When the tubetrain fills, the people, jammed tessellate, shift into the unfilled air. But some the fullclothed crush repels. They wait. For another train, with other spaces more their size. Fearing the face-in-armpit intimacy of overweight strangers.
The train rumbles off. Those left behind do not move away, because they know where other doors will be. They stand, with their music, or newspapers. Or else stare, bored, at the advert on the other side of the tracks - a picture that they’ve seen every morning for a month. The picture of the girl drinking the coffee. Fancy coffee. Tiny cup. A picture I cannot stand. Hennaswirling facepaint combines with the dust and grime of the underground: The postersize girl looks beaten and bruised, the sexy smirk on her face twisted into something other; bitterness and brittle toughness, the eye contact disquieting. I look at my feet.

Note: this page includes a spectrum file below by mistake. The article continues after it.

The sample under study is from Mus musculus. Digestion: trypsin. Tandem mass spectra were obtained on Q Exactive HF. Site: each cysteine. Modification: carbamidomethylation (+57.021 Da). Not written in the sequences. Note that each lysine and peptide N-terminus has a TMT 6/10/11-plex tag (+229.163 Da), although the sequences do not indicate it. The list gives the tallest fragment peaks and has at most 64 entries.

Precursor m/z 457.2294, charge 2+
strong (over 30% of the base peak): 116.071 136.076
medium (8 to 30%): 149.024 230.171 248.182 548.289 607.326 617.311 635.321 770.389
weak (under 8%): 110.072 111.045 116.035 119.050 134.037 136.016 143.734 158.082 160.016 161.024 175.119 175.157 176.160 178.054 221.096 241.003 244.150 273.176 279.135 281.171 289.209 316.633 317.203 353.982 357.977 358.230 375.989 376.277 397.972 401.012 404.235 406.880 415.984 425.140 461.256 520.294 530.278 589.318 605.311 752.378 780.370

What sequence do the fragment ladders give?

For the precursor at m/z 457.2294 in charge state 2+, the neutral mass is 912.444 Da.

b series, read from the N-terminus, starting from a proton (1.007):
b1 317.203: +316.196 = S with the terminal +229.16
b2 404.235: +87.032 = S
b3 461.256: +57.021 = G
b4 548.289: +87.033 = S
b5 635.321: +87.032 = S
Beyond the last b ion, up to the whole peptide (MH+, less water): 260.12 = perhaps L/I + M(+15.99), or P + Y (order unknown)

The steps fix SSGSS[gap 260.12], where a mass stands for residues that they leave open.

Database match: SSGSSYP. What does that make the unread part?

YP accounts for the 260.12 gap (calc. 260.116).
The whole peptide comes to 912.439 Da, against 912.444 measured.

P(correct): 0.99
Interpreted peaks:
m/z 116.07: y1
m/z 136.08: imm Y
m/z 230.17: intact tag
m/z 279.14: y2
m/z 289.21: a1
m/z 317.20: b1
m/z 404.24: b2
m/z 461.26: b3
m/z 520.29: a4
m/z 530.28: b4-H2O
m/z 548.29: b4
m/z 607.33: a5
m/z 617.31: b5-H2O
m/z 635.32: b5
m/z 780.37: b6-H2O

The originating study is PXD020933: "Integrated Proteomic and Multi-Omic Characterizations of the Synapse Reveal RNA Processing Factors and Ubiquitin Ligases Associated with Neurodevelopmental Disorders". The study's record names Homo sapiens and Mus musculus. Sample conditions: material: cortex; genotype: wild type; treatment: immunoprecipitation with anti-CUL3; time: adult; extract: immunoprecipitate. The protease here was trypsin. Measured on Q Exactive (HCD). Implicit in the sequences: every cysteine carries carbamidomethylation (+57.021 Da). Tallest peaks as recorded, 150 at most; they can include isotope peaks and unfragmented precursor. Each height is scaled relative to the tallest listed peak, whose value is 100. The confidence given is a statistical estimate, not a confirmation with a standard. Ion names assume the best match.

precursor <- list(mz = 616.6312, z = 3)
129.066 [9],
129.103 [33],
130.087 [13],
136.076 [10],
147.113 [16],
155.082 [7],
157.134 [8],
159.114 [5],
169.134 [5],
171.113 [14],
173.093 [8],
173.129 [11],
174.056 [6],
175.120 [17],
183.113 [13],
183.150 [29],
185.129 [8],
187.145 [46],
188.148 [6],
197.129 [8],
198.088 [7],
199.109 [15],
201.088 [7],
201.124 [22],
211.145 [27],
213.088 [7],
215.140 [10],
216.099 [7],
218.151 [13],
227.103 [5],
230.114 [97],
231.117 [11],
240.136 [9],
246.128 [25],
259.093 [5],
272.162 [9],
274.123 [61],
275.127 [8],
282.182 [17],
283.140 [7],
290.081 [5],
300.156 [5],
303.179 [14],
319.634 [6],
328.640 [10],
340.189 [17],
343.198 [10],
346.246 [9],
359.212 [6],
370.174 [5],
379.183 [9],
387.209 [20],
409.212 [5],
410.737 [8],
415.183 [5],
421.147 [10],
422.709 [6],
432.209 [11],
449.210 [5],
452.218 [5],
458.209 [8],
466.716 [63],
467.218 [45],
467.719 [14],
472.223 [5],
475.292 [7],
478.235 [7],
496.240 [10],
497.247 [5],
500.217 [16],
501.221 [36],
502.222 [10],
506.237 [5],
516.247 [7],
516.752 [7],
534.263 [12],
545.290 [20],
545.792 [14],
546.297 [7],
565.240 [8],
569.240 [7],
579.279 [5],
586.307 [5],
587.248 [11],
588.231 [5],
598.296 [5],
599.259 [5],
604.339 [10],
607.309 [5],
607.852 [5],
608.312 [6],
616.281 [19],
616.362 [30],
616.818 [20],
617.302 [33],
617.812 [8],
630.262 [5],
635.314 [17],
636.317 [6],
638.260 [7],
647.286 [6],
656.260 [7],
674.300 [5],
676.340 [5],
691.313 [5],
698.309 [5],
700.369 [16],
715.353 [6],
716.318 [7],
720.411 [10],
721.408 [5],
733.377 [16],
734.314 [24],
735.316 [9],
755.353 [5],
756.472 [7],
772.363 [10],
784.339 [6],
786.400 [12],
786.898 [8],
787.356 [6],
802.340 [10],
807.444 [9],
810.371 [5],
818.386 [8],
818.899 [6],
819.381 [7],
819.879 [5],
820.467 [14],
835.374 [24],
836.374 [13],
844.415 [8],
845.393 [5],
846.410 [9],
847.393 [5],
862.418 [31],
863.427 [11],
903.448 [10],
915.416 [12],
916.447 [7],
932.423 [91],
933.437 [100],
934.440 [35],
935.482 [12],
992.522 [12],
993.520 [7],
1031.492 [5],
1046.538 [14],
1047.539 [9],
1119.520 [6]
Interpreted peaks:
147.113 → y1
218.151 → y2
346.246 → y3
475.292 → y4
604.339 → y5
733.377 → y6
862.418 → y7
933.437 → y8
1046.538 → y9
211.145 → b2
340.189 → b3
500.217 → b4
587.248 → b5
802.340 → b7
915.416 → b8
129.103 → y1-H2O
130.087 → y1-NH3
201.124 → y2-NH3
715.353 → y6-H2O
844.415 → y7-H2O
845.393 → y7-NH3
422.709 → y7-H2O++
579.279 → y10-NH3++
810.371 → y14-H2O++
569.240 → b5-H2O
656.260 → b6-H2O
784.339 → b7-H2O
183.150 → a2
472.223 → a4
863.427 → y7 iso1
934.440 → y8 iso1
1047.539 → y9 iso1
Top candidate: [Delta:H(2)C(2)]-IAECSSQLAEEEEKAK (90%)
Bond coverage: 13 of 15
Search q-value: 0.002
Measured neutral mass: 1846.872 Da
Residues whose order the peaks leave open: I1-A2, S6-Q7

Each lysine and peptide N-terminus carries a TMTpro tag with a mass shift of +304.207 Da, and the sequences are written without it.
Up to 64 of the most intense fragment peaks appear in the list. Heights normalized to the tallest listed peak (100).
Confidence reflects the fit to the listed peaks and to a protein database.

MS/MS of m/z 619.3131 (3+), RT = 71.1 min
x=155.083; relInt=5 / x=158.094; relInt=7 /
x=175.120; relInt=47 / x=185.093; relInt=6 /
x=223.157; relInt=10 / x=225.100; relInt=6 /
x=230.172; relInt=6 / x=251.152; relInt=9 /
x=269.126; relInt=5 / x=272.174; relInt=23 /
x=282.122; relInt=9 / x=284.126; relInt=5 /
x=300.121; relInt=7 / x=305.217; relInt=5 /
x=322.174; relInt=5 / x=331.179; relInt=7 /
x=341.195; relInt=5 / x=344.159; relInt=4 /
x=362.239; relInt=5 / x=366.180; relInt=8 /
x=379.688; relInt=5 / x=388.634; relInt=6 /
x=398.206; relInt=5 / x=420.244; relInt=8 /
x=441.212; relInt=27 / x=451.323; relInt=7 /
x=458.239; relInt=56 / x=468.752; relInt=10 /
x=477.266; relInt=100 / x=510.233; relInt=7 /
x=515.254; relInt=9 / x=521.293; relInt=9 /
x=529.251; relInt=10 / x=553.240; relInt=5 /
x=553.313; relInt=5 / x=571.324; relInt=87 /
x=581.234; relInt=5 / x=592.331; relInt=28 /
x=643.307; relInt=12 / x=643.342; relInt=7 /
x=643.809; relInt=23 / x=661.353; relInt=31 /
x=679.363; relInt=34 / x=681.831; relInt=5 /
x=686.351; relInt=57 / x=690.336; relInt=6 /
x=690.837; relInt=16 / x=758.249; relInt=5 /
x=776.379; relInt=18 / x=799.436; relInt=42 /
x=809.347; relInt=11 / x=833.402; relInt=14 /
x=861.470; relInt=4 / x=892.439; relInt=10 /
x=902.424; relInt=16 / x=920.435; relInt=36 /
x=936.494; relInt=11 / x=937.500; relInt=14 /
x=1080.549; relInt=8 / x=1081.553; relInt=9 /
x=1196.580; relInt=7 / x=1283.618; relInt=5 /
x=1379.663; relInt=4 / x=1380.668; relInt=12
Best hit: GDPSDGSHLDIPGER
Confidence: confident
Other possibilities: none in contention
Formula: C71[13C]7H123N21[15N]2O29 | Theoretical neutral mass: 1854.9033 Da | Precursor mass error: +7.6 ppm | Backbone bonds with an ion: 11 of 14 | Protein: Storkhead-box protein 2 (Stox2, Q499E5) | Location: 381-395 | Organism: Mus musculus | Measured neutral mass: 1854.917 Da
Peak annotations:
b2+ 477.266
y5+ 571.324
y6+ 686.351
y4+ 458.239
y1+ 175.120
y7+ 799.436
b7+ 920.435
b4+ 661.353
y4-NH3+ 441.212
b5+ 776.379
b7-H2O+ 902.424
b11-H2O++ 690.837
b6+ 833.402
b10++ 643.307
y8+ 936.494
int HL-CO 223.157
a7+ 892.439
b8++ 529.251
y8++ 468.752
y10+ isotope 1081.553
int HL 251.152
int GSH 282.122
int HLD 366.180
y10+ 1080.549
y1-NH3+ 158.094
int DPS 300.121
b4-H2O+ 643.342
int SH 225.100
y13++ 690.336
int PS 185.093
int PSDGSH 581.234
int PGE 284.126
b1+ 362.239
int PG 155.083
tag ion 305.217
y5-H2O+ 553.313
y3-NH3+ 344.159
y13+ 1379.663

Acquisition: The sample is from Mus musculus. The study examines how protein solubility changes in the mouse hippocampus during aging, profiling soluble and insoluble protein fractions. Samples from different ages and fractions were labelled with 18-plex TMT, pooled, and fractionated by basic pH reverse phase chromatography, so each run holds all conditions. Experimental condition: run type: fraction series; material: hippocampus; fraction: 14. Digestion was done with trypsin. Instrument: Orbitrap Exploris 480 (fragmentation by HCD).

Some mornings I’m spared her stare. I reach the platform just before another train. Those left behind by the last are still standing there under her eyes, in scattered little bunches, remnants of the crowd. Burialmounds of halfmelted snowmen in green fields.